Unlike other primates, the slower rate of development of the human brain results in its fourfold increase in volume between birth and adulthood and during this time frame there are also significant changes in cognitive ability, the most marked of which occurs in early infancy. It is only relatively recently, with the advancement of neuroimaging technology, that researchers have begun to examine how brain structure, that is its physical fabric and organisation, might relate to its function, i.e. the tasks it performs, in a child's developing brain. One view is that we are born with an innate ability to process information and therefore that structure influences function. A contrasting view is that brain structure is shaped and refined as it carries out cognitive tasks and interacts and learns from the environment. This essay will first outline some basic processes involved in postnatal brain development. Using research evidence, in the field of language, it will then examine three different approaches to understanding the relationship between structure and function in the developing brain and the extent to which one influences the other.
Human brain development is similar to that of other primates, but differs in that it happens much more slowly, which confers particular benefits on the species. Firstly, it allows a larger volume of cerebral cortex and in particular a large prefrontal cortex to develop and secondly it allows a long phase of postnatal brain development, outside of the womb, during which the brain experiences significant structural changes concurrently with interactions with the external environment (Mareschal, D. et al. 2004, p 122). At birth there is a rapid increase in neural connectivity in most brain regions with information initially being processed in a random fashion and gradually becoming handled in a more orderly and specialized way. Neural circuits that are well used remain and become more encapsulated i.e. more differentiated in function, whilst those that are used infrequently will fade (Changeux, 1985). Another important concept at this stage is that of plasticity (Reilly et al.1998), the idea that if a part of the infant brain is damaged, another healthy part can take over its functioning. As development progresses, brain structure and function become increasingly more specialized until they finally reach their mature adult form, when particular regions of the cerebral cortex take on the responsibility for processing particular types of information in functional units known as modules, for example, language processing takes place in the left temporal lobe (Neville et al. 1993). There are two types of module, physical structural modules known as neural modules and cognitive modules which refer to “hypothetical constructs” (Mareschal, D. et al. 2004, p127) that allow psychologists to propose and test hypotheses about how brain functions might be performed. One way that they do this is by using connectionist computer modelling.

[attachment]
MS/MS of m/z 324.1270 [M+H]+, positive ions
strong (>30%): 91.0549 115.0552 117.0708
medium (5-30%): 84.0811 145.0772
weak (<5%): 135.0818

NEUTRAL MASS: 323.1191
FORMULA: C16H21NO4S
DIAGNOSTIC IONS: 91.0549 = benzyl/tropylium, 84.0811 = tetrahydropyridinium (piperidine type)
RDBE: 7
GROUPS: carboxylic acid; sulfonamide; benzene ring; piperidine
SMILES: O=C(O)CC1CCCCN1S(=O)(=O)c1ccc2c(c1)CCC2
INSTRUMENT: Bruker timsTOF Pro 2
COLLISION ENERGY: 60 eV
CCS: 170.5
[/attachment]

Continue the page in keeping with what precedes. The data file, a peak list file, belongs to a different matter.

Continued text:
Although there is general agreement that the brain operates in a modular way, there are conflicting views as to how this happens. One view held by Fodor (1983) which is a nativist standpoint, is that structural brain development is genetically pre-determined, whereby advances in cognitive ability and therefore functioning, are as a direct result of maturation of particular cortical regions. Thus, brain structure influences brain function. He also believed that the human brain has become modular through adaptation to the environment during the course of evolution (a phylogenetic process) and modularity is therefore innate. A key feature of Fodor's theory of modularity of mind is the concept of domain-specificity, that is that specific cognitive modules process specific pieces of information in isolation from the tasks that other modules perform.
A contrasting view is held by Karmiloff-Smith (1992) who takes a more epigenetic stance, believing that,...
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